Cultural and Religious Differences
your desktop screensaver. . . . Well, I’m afraid that it’s made some of your coworkers a bit uncomfortable. I haven’t seen it myself, but I have to respect the fact that others ﬁnd it to be totally natural and beautiful, of course, yet a bit too explicit. In fact, I was told by more than one person that they’re not quite comfortable coming into your cubicle at this point. The people who asked me to address this felt very badly and really were uncomfortable asking me to intervene. Of course, we’re all happy for you and for little Ashley, it’s just that that particular display shows off a bit more of you than others expected to see. Under the circumstances, would you consider no longer displaying that particular photo as your screensaver and maybe using a picture of the baby instead?
Again, the challenge in a case like this is that breast-feeding is indeed fully natural and absolutely beautiful. That being said, not everyone chooses to have children and instead prefers to keep those kinds of images outside of the workplace. Your approach here is caring and sincere, and people will typically respond in kind. That same approach would work with the gentleman who displays photos of his wife on the beach in a bikini or who leaves copies of the Sports Illustrated swimsuit edition on his coffee table. In short, it’s not up to you to dictate what’s right or wrong. It’s simply a matter of sharing the perception that people may be uncomfortable or even offended by the material. It would be difﬁcult for an employee to respond, ‘‘Well, people shouldn’t feel uncomfortable simply seeing pictures of me breast-feeding my newborn/the swimsuit edition of Sports Illustrated/the newest Victoria’s Secret catalog on my coffee table.’’ People will typically ‘‘get’’ that others may be offended and, out of respect for others’ concerns, remove the screensaver or magazine and replace it with something else. If you’re challenged by someone who insists that she has the right to display a breast-feeding photo or a revealing photo of her husband in a Speedo, then don’t rush to judgment. If your ﬁrst conversation results in deﬁance (after all, some people are just like that), then let the individual know that you’ll want to look into this further with the help of human resources or general management. You’ll likely ﬁnd that before you have to readdress the issue with the individual, she’ll come to you and conﬁrm that she’s thought about it and agrees to remove the photo. Even if that doesn’t occur, let a third party (typically HR) come in and lay down the law. Since you have to continue supervising this individual, it’s best if you’re not viewed as the unilateral disciplinarian and decision maker. Once that third party conﬁrms that the screensaver or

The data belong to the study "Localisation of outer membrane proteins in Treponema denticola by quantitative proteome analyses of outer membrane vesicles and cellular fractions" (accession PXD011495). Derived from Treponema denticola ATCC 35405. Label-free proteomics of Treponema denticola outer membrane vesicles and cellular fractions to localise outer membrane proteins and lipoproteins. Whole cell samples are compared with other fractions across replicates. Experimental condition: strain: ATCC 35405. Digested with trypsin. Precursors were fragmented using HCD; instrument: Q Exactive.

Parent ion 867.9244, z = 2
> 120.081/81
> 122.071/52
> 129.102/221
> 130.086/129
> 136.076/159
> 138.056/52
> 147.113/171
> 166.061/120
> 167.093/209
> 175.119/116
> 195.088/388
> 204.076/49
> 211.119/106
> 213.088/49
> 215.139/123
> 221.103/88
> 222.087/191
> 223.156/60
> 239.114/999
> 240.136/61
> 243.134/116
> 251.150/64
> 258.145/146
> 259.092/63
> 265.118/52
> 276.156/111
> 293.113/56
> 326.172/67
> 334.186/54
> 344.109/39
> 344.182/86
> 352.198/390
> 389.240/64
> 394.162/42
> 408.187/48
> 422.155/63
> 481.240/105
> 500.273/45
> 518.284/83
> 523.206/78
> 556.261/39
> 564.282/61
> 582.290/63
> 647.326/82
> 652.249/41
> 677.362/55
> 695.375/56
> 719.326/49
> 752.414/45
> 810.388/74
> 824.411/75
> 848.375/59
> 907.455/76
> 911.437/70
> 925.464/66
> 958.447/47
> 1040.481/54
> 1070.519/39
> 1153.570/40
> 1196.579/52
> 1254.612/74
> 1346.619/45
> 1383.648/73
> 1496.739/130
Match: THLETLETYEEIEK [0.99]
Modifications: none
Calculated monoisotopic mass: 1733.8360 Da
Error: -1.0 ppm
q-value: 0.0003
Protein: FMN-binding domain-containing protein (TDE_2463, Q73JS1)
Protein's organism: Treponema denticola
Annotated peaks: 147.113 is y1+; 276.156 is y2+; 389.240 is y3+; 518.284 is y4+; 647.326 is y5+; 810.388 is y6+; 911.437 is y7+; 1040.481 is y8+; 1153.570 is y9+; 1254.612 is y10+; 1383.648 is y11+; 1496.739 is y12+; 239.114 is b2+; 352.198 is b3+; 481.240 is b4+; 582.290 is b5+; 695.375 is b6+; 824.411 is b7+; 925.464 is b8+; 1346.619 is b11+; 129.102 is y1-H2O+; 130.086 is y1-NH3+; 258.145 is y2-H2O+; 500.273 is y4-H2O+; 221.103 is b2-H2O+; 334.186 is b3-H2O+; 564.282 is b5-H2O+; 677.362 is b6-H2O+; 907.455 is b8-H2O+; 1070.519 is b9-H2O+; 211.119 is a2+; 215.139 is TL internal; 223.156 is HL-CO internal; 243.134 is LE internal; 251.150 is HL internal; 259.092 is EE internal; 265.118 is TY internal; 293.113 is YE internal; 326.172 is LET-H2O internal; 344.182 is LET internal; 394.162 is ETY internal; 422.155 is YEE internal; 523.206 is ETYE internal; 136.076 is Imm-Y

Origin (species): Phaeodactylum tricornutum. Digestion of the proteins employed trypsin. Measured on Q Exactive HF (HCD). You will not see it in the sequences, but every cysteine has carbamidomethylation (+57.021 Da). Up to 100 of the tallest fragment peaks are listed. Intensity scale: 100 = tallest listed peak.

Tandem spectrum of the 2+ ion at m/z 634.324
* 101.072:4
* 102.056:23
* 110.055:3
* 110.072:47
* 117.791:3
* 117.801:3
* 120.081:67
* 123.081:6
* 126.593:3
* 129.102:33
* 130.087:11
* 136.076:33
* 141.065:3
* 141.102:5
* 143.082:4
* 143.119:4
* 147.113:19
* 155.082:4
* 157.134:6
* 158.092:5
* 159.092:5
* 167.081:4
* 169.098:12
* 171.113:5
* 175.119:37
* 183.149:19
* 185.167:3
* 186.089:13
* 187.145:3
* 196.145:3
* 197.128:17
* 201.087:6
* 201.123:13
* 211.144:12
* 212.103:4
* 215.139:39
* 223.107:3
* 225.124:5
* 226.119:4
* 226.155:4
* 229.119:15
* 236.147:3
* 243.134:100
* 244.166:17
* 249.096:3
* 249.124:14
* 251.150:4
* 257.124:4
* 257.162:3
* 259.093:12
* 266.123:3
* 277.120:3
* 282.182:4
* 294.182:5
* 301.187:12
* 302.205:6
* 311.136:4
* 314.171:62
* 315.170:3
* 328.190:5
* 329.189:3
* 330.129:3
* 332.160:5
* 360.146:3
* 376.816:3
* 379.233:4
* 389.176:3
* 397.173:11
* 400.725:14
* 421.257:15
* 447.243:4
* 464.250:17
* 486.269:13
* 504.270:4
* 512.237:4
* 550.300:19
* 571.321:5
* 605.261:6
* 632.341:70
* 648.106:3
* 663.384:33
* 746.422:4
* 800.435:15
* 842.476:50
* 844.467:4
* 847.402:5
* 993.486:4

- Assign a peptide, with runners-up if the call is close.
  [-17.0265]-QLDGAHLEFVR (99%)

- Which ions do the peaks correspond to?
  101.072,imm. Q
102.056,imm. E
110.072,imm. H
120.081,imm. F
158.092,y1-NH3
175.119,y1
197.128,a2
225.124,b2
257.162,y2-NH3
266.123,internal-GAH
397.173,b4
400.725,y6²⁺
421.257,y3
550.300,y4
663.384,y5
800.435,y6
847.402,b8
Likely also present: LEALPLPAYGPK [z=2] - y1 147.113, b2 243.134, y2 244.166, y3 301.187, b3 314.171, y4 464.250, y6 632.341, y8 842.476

101 Tough Conversations to Have with Employees